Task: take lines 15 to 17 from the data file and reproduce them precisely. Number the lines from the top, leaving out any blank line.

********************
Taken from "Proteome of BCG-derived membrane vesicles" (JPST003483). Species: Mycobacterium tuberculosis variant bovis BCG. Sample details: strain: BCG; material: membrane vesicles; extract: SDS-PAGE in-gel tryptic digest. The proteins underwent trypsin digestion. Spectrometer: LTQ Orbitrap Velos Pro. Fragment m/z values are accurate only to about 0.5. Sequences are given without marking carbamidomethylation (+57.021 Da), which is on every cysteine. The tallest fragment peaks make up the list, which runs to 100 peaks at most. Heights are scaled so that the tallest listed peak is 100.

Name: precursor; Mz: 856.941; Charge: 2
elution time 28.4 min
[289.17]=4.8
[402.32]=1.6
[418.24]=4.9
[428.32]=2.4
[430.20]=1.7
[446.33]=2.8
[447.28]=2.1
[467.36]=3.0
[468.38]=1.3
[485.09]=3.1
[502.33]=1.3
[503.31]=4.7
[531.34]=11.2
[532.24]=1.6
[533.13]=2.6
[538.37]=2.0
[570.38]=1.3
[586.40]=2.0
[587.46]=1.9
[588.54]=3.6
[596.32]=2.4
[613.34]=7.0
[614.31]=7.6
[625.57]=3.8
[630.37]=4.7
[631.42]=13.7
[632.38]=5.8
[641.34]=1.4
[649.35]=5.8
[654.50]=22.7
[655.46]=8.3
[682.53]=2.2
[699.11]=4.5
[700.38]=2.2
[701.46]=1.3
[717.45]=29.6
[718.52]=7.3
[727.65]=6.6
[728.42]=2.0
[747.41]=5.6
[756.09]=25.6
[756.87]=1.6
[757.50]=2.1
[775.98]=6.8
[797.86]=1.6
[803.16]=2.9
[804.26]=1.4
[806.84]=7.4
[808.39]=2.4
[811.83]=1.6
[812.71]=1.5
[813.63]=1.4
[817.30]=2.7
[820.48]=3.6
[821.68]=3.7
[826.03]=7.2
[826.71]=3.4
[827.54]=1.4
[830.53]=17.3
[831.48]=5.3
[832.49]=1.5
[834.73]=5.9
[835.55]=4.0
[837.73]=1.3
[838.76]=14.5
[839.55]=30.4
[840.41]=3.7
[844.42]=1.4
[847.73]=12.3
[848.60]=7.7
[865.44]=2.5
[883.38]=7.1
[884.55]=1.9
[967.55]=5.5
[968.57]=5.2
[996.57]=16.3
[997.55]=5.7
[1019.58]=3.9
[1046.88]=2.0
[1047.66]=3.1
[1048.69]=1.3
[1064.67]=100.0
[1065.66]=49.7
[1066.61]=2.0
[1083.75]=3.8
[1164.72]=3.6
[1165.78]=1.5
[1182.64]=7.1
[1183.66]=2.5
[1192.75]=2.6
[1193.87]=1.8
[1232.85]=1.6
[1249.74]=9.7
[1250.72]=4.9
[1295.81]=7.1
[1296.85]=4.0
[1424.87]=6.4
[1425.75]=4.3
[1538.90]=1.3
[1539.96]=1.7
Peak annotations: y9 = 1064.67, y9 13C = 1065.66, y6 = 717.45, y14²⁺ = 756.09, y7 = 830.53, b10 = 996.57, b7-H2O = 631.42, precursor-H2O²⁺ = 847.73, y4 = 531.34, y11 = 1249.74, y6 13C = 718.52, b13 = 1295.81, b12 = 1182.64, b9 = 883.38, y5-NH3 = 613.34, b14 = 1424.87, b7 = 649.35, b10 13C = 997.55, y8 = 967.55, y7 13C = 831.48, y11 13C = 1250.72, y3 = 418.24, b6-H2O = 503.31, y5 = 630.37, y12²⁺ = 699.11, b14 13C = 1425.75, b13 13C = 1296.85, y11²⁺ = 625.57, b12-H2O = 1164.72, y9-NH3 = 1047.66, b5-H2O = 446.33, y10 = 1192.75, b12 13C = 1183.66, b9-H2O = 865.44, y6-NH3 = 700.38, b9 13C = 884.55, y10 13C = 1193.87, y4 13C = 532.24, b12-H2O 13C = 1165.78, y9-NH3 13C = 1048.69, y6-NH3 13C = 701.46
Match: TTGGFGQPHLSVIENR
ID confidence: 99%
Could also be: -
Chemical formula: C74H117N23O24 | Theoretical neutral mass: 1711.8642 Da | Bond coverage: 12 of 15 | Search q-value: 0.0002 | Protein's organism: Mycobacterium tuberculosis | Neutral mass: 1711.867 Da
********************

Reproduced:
[503.31]=4.7
[531.34]=11.2
[532.24]=1.6